BEIJING, Dec. 12 (UPI) -- A Chinese court sentenced three men to death for an attempted hijacking of an airplane in flight that left two other hijackers dead.
The court in the northwest Xinjiang Uighur Autonomous Region said the men had been influenced by "religious extremists."
A fourth man, who pleaded guilty shortly after being arrested, was sentenced to life in prison.
The Xinhua report didn't say to what religious group or religion the men might have been connected, although the Xinjiang region is mostly Muslim.
The court was told how an in-flight fight left two alleged hijackers dead and 24 crew members injured.
The Intermediate People's Court ruled the men were guilty of organizing, leading or participating in a terrorist group, hijacking the aircraft and attempting to detonate explosives on the aircraft.
The aircraft, Tianjin Airlines flight GS7554, took off June 29 from Hotan Airport and was around 870 miles from its destination, the regional capital of Urumqi, when the attack began, Xinhua reported.
The men began shouting "religious extremist cries," the Xinhua report said.
They pounded on the cockpit door until crew members and passengers overcame them.
"Two of the other hijackers, Ababaykeri Ybelayim and Mametali Yvsup, were injured in the fighting and later died despite medical treatment," Xinhua reported.
The men allegedly had been planning the hijacking since May and had detailed knowledge of airport security and the aircraft cabin lay-out.
They were found in possession of tools, including explosives, metal crutches and lighters.
The defendants were allowed to use their native language during the trial, to protect their legal rights, Xinhua reported.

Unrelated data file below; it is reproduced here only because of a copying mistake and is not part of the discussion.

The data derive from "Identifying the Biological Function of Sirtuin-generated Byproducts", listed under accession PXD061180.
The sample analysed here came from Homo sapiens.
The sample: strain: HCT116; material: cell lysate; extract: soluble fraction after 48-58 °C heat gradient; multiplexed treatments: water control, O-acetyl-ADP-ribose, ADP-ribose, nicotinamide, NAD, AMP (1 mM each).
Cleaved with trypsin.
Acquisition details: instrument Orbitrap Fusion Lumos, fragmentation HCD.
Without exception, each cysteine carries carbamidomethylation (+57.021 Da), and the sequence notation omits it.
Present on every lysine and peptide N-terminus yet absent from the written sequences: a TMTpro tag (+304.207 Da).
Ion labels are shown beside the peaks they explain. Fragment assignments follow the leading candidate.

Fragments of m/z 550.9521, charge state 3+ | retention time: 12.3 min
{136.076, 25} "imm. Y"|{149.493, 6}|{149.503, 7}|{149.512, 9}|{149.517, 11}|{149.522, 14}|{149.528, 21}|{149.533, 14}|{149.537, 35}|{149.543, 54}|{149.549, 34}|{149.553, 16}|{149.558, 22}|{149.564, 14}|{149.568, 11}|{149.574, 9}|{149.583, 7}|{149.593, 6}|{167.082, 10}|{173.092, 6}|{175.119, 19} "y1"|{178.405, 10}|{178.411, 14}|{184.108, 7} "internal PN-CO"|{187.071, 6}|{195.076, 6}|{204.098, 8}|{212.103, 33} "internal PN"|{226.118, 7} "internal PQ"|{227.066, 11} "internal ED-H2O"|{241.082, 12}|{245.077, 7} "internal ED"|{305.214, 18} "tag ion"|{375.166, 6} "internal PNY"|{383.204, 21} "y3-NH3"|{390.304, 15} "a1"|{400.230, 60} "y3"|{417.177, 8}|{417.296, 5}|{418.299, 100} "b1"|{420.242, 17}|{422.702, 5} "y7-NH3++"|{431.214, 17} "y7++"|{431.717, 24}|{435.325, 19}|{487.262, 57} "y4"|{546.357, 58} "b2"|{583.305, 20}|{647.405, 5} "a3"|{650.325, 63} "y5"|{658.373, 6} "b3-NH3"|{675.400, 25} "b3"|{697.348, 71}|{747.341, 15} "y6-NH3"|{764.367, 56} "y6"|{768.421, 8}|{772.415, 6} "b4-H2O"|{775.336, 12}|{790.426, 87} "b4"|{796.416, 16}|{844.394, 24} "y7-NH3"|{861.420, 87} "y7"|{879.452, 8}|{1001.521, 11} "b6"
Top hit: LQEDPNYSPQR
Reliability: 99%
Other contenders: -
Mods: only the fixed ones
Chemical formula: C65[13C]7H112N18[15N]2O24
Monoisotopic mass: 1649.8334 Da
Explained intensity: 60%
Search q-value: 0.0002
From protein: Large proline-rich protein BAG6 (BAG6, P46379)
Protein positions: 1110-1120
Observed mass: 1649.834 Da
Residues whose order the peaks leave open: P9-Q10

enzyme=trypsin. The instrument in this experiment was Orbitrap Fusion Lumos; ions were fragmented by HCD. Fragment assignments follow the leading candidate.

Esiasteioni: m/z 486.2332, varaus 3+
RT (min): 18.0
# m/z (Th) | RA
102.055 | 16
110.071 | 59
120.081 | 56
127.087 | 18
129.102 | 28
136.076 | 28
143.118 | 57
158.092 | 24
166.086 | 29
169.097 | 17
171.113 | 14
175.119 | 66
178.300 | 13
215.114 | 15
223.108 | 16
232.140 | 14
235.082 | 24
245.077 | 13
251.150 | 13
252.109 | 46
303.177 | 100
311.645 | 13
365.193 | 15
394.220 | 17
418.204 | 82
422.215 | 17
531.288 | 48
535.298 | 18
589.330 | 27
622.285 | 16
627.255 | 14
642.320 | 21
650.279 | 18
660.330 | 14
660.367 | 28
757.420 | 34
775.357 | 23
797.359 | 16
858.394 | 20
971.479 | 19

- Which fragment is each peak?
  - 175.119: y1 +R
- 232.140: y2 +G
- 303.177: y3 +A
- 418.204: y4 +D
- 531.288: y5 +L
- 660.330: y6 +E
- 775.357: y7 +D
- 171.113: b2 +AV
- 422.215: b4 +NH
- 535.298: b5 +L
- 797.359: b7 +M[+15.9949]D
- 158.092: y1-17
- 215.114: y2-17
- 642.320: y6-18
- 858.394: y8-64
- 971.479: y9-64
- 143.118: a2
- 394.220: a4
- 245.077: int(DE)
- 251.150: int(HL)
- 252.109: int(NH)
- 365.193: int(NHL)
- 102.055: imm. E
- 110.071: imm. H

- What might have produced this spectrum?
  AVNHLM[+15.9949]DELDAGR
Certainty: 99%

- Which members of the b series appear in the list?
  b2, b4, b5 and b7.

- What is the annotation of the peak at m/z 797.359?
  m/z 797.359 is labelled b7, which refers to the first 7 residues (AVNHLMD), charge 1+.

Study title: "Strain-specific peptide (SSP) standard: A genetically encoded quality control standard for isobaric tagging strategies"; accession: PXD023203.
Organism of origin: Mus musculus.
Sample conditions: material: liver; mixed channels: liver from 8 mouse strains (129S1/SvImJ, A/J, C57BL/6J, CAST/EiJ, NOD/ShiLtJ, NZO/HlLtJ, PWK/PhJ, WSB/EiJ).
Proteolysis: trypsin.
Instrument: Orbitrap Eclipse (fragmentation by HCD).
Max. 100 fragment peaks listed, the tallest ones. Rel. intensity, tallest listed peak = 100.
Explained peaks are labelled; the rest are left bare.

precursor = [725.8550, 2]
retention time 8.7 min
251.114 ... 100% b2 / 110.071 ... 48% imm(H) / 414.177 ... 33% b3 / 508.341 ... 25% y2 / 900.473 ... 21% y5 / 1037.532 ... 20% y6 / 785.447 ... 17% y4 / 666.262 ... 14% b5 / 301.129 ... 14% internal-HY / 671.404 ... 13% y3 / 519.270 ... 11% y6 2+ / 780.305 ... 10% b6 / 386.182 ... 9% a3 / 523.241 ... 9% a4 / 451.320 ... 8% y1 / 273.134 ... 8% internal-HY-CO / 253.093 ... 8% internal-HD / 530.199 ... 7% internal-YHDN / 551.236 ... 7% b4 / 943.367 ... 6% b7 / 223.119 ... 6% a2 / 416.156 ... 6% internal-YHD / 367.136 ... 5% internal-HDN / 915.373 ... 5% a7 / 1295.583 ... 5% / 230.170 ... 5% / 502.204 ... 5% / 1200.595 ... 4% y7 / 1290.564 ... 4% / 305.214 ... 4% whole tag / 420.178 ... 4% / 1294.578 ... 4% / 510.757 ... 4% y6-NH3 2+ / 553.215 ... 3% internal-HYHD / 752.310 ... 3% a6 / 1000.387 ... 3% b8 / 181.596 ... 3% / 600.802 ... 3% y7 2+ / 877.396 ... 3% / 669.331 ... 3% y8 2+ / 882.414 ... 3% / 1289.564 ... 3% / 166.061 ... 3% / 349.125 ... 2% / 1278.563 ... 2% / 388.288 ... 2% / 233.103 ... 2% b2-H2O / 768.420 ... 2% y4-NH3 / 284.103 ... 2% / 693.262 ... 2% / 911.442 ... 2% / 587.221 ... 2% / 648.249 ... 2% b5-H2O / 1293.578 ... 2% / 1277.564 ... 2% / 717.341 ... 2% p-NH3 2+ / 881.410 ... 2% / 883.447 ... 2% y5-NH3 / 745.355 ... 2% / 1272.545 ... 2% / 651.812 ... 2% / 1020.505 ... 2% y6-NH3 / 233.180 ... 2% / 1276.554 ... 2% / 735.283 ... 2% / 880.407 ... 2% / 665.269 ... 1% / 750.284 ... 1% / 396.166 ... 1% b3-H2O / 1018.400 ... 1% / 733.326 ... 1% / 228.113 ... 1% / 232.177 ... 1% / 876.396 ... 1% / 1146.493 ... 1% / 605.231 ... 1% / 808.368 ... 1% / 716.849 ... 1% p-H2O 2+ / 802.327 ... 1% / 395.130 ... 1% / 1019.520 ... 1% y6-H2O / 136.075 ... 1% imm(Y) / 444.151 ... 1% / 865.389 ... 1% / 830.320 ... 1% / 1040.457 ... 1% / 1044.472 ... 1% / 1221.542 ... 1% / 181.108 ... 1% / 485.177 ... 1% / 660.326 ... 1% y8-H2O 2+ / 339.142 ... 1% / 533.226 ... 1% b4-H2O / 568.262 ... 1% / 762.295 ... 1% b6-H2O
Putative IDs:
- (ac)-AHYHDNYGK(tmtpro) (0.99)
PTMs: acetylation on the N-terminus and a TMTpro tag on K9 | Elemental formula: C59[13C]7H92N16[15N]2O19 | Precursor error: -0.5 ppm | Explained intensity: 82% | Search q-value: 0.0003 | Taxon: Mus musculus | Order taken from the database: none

Earlier this year, Beijing said it would leave no stone unturned in its fight against terrorism in Xinjiang, which borders Mongolia and former Soviet republics and is home to the mainly Muslim Uighur people who speak a Turkic language.
Many Uighur say they are unhappy about the large influx of Han Chinese settlers, whom the Uighurs say increasingly marginalize their interests and culture.
In July -- on the anniversary of major ethnic violence -- the top communist official of Xinjiang vowed to strike down terrorists and separatists with "iron fists."
Zhang Chunxian, secretary of the Xinjiang committee of the Communist Party of China, said the situation in Xinjiang is stable, but the area faces "severe challenges."
"We should leave terrorists no place to hide," he said.
Zhang was overseeing a counter-terrorism drill staged by special forces in the regional capital Urumqi to mark the anniversary of the July 2009 riots, a report by China's national news agency Xinhua said.
The government blamed overseas groups for inciting the riots which killed nearly 200 people, a report by Xinhua said at the time.
Amnesty International has said it believed "dozens, if not hundreds, of the Uighur ethnic minority, many of whom were arrested in the wake of the riots, are still disappeared."